(Reuters) - Chipotle Mexican Grill Inc (CMG.N) on Tuesday reported a bigger-than-expected drop in quarterly sales at established restaurants as it fights to recover from a string of food safety lapses late last year.
Shares in Chipotle fell 2.2 percent to $396.84 after the Denver-based burrito seller posted a 21.9 percent drop in third-quarter sales at restaurants open at least 13 months. That was steeper than the 18.7 percent decline expected by analysts polled by tracking firm Consensus Metrix.
While the company said it expects same-restaurant sales to fall again in the fourth quarter, it does expect them to grow in the “high single digit” percentages for all of 2017.
Executives, who have depended on free and discounted food to lure back diners, laid out plans to rebuild sales and profits by improving service, debuting new technology and introducing new menu items.
Analysts, who noted that sales declines are easing, took a wait-and-see stance on that news.
“There are still a lot of questions in the air,” Stephens Inc analyst Will Slabaugh told Reuters.
Chipotle’s projects include a new ordering app, in-restaurant tablets, online ordering and payment for catering, and faster food preparation lines. Executives hope such efforts will deliver swifter, more accurate service without increasing labor costs.
Chipotle added spicy chorizo sausage to U.S. menus this month, and executives said the chain’s new offerings may include dessert.
“These improvements are very gradual and do not provide any indication that Chipotle will return to full financial health at any time in the near future,” Håkon Helgesen, retail analyst at Conlumino, said in an email.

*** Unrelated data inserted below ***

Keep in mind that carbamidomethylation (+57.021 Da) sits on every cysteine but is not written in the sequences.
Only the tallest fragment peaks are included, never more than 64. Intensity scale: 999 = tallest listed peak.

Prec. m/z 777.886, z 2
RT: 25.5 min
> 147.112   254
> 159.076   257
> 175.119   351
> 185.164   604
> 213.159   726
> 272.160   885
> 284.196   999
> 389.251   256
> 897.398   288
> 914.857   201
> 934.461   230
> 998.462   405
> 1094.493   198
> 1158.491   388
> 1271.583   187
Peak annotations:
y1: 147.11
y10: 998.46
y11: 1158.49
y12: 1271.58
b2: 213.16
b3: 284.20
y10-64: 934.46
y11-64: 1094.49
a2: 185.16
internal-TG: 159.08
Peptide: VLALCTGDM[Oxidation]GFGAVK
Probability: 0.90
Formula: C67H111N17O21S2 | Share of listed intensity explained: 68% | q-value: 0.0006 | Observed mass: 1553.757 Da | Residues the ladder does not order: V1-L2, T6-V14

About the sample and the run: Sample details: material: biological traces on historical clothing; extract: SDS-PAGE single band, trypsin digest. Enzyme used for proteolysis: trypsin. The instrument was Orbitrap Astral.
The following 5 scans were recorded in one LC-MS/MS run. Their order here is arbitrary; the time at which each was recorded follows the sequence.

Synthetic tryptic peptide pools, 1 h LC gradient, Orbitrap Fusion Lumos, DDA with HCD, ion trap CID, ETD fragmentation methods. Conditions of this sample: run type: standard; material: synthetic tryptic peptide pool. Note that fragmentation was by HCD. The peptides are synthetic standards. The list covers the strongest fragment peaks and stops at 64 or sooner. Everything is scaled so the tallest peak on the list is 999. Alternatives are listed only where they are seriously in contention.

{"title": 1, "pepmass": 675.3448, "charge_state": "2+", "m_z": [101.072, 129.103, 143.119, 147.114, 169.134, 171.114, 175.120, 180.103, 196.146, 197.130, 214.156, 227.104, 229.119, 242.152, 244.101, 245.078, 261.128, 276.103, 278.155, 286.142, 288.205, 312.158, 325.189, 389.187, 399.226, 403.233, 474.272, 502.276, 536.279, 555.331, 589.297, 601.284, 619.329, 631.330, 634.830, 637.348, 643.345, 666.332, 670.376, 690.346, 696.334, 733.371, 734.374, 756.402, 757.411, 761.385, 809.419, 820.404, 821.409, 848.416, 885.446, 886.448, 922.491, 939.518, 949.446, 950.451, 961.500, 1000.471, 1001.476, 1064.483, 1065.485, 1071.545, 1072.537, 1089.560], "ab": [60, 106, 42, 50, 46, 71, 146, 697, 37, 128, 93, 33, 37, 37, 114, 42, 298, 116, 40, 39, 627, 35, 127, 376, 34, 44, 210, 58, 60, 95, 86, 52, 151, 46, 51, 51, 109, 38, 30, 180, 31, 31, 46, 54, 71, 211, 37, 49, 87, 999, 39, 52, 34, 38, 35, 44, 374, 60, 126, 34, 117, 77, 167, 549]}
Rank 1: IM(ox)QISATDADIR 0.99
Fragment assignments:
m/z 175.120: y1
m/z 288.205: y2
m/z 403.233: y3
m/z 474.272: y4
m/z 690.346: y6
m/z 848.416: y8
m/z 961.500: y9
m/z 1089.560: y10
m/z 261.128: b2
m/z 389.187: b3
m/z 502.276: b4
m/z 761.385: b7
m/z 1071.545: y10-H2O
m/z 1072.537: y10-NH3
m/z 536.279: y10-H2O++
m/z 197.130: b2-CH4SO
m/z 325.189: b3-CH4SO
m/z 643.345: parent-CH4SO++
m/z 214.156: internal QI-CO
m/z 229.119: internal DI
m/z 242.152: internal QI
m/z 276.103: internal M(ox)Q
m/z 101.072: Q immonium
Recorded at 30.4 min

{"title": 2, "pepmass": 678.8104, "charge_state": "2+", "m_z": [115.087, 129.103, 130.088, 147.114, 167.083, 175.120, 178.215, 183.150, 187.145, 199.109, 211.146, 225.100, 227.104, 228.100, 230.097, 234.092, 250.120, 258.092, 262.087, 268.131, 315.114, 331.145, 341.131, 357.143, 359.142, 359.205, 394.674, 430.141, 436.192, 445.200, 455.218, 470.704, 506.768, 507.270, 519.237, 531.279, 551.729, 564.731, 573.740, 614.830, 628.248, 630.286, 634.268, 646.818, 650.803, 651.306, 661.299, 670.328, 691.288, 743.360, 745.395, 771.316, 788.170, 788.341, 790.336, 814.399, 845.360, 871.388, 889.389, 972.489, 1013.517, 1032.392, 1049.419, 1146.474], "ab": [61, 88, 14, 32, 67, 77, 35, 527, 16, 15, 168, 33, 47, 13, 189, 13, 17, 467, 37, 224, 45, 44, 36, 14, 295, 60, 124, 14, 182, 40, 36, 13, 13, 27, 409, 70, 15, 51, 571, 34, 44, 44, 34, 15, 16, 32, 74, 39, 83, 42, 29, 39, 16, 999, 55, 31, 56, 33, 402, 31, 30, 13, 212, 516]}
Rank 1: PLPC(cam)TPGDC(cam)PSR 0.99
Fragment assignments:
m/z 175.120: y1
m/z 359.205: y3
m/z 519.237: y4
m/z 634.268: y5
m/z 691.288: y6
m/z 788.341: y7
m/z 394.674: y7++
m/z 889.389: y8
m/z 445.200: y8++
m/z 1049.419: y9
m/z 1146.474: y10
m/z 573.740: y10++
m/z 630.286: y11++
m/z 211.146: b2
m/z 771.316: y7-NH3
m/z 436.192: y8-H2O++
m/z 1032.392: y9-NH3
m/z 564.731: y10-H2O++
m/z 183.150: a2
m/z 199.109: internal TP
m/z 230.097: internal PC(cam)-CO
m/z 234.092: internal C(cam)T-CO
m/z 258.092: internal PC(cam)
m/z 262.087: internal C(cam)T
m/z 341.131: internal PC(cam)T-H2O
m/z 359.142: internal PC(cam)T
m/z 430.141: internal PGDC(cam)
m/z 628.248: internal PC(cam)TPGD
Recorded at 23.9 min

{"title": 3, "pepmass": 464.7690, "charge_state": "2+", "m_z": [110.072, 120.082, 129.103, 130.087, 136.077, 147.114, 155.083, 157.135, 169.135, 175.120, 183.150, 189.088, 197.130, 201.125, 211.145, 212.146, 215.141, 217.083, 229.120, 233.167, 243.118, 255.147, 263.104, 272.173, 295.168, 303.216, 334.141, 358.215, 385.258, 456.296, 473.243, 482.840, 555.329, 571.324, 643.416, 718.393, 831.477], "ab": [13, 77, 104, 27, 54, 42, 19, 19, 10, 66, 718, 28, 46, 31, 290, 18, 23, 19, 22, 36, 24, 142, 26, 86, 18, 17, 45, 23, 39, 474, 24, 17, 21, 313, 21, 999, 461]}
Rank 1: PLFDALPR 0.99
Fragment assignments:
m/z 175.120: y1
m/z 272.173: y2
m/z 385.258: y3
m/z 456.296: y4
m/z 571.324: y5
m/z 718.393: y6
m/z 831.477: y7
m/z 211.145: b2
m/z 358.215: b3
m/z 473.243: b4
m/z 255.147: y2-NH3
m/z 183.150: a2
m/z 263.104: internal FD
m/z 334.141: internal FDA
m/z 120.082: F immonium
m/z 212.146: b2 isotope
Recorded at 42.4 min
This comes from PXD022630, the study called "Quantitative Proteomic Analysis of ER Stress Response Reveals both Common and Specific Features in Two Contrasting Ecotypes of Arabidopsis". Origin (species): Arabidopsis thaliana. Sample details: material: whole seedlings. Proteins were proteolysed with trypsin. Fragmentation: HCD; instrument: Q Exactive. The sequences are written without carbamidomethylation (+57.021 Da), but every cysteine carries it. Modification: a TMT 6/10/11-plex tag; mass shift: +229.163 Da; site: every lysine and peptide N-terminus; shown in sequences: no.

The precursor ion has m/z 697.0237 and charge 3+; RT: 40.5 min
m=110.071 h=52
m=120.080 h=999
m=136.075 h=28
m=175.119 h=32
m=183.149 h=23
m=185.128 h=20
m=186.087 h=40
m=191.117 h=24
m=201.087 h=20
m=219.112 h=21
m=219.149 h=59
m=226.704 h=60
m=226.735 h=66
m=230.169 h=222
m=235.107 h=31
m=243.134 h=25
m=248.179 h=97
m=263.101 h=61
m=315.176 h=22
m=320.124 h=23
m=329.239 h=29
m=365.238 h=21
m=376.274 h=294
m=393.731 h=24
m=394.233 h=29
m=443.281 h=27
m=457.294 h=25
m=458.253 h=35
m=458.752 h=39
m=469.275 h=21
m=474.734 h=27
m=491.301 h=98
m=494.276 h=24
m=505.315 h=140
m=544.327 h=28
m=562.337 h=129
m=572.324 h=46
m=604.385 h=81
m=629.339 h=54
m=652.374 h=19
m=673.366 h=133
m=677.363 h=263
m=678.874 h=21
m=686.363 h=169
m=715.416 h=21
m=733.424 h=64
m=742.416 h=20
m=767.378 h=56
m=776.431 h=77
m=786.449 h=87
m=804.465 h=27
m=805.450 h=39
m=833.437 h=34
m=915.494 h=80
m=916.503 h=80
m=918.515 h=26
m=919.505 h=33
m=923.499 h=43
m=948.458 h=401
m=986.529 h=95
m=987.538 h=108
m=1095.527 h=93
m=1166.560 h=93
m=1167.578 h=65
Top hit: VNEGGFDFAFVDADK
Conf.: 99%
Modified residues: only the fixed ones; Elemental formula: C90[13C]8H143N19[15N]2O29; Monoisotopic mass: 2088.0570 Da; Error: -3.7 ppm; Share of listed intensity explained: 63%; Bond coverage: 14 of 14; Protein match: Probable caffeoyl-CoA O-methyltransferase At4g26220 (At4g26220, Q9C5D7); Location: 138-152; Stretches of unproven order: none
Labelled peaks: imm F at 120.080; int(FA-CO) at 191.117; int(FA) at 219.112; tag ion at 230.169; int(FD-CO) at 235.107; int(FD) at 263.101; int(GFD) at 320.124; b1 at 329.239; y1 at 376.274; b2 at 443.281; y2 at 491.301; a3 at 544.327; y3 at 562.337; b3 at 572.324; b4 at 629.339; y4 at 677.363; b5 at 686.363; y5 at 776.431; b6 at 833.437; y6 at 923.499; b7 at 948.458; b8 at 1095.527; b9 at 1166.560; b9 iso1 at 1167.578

Chipotle’s third-quarter net profit fell to $7.8 million, or 27 cents per share, due to the chain’s slow sales recovery, discounting and other charges. It reported net profit of $144.9 million, or $4.59 cents per share, a year earlier.
The profit results from the latest quarter included a $14.5 million non-cash pretax impairment charge related to Chipotle’s 15-unit ShopHouse Asian-themed chain, which is being put up for sale after missing internal targets.
The company, which is also planning national television advertising, will open fewer restaurants. It forecast 195 to 210 restaurant openings for 2017, down from 220 to 235 expected this year.
Chipotle’s stock has lost about one-third of its value since food safety woes led to the temporary closure of dozens of Chipotle restaurants across the United States last year.
Reporting by Lisa Baertlein in Los Angeles; Editing by Sandra Maler and Jonathan Oatis